Happy Valentine’s Day, Plante Lifers!
Last week, we pressed pause on overcommitting because of how it affects our overall health. When we’re stretched too thin and in constant go-go-go mode, it’s easy to brush off what seem like minor symptoms because we think, “I’m too busy for this. I’ll deal with it later.” In fact, women especially become so used to their discomfort that it almost feels normal.
But in some ways, physical pain is easier…
With a physical wound, you make an effort to mitigate the damage. If you’re bleeding, you’re definitely going to grab a Band-Aid. If you burn your hand on the stove, you’re going to try to soothe the pain immediately. But what about emotional wounds? We tend to ignore them because they are “invisible” and we think we should be able to simply “get over it” or “move on”. When we can’t, we see it as a sign of weakness.
We experience emotional trauma ALL the time — rejection, failure, loss, guilt, and those obsessive thoughts on repeat in your head, so you need to be prepared to take care of trauma before it becomes a bigger issue. Now, I don’t have a giant metaphorical Band-Aid for your heart and soul, but I do have some strategies to apply to your emotional wounds.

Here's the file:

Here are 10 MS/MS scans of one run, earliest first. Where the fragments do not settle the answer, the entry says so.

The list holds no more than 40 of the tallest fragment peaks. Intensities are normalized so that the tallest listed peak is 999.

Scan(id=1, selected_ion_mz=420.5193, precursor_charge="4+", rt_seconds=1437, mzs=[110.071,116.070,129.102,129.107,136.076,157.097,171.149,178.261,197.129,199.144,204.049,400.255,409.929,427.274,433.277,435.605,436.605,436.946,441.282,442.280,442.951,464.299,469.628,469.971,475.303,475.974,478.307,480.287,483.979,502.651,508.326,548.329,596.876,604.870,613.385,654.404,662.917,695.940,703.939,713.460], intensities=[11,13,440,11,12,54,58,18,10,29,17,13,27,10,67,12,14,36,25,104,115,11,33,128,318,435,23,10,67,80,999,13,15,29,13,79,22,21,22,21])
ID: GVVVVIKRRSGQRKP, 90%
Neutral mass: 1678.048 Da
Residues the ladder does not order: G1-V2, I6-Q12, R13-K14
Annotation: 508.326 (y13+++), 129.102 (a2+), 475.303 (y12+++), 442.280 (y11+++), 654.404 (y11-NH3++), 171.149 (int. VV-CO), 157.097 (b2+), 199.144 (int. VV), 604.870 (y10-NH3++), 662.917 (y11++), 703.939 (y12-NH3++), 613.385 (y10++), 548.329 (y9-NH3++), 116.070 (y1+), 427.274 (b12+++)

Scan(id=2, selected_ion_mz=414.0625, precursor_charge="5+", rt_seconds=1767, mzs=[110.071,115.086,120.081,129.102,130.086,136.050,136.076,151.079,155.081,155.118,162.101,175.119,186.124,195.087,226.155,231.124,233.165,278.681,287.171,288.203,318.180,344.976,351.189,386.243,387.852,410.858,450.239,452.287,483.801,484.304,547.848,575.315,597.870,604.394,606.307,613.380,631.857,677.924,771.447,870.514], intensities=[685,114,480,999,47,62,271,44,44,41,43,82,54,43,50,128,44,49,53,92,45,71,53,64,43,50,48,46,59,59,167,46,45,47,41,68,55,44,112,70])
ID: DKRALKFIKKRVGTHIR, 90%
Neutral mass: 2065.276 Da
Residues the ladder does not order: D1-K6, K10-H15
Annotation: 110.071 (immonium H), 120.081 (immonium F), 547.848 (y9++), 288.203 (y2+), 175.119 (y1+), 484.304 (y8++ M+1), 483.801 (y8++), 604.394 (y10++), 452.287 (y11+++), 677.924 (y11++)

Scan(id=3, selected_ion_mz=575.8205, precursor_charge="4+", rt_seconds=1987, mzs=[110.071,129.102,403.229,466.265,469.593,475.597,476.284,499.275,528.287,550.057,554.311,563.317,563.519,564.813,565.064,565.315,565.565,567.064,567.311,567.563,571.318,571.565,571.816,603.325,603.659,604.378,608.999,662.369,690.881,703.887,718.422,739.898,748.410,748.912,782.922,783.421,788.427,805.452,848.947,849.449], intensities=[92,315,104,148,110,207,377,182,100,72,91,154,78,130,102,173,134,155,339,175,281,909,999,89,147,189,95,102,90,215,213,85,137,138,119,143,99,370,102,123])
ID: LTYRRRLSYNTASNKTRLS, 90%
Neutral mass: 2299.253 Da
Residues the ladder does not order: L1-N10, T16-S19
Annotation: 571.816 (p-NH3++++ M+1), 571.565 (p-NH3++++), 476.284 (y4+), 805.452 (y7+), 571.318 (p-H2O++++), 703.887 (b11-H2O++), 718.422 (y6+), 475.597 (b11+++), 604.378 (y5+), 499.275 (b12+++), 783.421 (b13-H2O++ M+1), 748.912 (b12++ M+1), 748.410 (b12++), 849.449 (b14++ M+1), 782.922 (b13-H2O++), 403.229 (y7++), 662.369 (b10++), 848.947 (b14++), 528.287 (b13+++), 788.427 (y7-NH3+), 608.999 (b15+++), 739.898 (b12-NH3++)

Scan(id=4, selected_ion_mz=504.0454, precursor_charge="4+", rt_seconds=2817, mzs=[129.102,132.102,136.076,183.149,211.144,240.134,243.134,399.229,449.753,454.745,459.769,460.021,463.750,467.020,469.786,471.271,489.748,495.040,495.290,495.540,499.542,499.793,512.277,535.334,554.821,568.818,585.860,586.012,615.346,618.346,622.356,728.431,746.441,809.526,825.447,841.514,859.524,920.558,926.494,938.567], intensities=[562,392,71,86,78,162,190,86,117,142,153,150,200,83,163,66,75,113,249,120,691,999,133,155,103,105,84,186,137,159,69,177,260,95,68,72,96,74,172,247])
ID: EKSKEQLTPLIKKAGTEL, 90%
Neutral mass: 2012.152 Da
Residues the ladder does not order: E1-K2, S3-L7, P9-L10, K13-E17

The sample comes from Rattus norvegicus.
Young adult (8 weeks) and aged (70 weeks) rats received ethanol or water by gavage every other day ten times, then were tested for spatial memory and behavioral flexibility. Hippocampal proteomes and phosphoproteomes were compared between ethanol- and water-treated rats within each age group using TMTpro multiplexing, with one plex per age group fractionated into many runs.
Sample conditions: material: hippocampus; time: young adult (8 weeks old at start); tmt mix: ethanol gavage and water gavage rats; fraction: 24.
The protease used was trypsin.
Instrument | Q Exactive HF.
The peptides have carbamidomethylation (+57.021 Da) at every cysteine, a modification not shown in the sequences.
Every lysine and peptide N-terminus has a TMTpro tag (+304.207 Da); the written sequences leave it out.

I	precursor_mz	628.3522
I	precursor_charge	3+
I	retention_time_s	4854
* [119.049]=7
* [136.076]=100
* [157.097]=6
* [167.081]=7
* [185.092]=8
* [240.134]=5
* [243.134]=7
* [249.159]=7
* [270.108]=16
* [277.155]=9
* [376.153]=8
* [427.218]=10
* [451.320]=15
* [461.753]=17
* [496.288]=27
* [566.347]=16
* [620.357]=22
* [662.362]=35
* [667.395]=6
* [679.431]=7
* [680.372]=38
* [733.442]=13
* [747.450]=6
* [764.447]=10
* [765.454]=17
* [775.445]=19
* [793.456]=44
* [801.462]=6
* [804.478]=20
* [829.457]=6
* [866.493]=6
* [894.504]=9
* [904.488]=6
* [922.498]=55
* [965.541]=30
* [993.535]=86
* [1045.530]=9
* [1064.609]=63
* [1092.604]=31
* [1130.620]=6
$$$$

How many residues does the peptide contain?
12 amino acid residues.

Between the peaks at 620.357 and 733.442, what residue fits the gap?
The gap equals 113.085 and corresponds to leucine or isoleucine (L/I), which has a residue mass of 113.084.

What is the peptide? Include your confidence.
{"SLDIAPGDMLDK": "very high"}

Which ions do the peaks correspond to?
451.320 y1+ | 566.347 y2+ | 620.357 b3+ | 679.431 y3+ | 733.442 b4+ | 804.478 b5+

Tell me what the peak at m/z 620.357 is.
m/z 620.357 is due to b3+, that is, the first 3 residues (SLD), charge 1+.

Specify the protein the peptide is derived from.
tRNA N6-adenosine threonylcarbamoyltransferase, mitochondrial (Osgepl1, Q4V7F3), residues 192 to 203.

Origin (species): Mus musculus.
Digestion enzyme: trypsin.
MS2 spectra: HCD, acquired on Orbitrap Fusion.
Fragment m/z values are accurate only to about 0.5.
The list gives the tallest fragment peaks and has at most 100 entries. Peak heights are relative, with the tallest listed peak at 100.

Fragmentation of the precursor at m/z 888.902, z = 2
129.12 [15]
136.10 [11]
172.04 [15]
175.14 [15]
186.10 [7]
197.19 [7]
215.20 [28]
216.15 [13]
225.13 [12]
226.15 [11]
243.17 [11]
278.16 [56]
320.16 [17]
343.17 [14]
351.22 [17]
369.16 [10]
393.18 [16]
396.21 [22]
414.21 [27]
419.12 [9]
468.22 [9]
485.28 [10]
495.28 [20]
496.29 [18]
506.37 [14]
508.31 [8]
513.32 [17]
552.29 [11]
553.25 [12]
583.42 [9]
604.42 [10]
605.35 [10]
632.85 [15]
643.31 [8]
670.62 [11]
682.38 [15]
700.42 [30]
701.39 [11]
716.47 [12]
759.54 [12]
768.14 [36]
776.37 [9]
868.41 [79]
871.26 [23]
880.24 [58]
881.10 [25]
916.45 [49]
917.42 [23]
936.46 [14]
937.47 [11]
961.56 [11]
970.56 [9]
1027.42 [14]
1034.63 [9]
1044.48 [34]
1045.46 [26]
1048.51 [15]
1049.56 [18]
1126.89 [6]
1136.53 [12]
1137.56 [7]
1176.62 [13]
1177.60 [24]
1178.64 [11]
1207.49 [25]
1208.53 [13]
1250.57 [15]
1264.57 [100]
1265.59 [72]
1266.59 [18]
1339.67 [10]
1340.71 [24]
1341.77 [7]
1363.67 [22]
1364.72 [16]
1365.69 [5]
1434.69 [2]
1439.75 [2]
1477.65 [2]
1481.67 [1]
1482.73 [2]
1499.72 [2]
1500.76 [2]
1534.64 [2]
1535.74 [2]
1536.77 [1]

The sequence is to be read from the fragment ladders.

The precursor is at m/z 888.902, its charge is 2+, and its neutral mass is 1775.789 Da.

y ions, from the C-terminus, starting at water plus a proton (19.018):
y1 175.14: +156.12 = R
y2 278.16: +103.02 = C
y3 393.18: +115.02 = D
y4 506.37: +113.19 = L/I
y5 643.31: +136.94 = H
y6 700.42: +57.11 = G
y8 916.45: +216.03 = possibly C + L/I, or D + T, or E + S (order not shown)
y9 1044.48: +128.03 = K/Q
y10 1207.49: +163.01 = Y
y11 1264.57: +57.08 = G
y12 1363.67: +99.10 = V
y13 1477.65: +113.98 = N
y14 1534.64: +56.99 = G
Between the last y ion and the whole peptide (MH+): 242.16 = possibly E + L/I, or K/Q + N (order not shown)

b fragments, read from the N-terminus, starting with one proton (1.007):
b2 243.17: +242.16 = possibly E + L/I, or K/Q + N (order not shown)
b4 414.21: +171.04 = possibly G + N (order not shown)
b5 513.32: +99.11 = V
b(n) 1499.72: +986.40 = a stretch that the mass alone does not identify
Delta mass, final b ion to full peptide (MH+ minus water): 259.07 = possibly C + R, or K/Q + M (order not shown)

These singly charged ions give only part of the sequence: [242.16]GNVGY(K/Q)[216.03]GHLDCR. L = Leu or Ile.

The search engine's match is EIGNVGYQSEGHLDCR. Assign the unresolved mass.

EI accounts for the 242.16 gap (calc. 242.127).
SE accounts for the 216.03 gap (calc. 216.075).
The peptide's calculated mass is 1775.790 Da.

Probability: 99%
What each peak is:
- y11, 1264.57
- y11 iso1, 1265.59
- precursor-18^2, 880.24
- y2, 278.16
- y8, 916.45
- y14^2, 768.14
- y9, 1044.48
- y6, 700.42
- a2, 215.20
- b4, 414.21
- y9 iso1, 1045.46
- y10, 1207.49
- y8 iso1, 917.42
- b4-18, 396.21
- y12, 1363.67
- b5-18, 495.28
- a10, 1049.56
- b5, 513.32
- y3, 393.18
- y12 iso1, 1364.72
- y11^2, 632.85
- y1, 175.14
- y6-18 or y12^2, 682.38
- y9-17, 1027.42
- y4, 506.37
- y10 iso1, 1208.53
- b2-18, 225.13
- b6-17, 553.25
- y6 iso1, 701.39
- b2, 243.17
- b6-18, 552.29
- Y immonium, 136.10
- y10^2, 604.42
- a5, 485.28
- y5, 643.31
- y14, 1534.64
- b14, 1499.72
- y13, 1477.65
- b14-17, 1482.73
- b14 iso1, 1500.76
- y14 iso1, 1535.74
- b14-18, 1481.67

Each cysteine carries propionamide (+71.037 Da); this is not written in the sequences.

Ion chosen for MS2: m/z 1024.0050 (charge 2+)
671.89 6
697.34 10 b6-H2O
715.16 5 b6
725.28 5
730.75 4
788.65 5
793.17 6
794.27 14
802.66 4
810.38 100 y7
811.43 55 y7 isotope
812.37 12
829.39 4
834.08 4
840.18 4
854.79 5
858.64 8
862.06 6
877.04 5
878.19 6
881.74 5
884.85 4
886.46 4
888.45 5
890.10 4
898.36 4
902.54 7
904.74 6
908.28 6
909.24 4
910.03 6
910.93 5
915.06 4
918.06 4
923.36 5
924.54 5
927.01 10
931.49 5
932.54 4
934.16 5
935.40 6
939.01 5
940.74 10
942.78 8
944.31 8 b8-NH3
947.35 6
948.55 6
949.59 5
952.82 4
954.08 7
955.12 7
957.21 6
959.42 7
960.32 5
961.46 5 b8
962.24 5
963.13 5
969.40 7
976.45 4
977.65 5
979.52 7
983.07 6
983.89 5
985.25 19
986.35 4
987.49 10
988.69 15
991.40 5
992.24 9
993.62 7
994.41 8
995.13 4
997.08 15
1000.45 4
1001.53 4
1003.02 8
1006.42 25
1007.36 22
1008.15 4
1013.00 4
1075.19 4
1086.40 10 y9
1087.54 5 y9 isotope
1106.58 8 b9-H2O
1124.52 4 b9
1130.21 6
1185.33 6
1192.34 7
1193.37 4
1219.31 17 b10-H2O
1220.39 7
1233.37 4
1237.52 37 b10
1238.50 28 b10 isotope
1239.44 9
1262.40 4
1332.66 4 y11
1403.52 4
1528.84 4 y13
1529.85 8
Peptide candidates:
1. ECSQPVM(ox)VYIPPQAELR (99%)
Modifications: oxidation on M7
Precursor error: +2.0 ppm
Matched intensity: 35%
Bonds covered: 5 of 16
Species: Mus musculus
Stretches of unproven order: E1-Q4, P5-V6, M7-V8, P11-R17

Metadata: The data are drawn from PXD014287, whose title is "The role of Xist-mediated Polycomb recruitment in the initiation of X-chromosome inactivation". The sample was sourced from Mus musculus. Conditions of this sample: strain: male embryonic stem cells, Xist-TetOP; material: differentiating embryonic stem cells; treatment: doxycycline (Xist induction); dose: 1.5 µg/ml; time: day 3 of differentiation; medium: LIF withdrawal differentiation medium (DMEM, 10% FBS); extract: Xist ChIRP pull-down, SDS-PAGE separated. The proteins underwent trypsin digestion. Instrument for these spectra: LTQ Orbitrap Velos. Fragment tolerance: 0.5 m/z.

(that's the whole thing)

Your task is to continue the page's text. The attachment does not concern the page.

Here are my Top 5 favorite ways to apply Emotional First Aid – STAT!
Why do we ignore our inner pain? A friend shared a post on Instagram with me recently where the author, Jayne Matthews, resolved to stop being “terminally unique” in 2019, to stop thinking that her struggles were so special, so unique that no one else could possibly share or understand them. And that everyone else had life figured out but her.
I think it is this feeling — call it ego, pride, self-doubt, whatever — that prevents us from seeking help when we need it most. While we’re all original rockstars ????,true badass babes — it’s also true that so many of our struggles are shared by our fellow women, and through self-awareness, vulnerability and connection, we can work out any solution together.
This is why I love the concept of Emotional First Aid. Coined by psychologist and author Guy Winch, the concept is simple: emotional trauma is like physical trauma; it needs to be treated and fast, or it will have a greater negative impact on our lives down the road. And because we experience emotional trauma more often — like breakups, losing a friend or a job, grieving the death of a loved one or pet — we need to be that much more in tune with our mind and spirit in order to resolve and heal our pain.
Here is what Winch qualifies as emotional trauma:
- Brooding and Rumination
- Low Self-Esteem
If left unresolved, emotional trauma can lead you to act self-destructively and on impulse, become overwhelmed by guilt, shame or sadness, abuse substances in an effort to numb the pain, or withdraw altogether. And you may not even realize why! So, it’s important to build yourself a little first aid kit for your heart.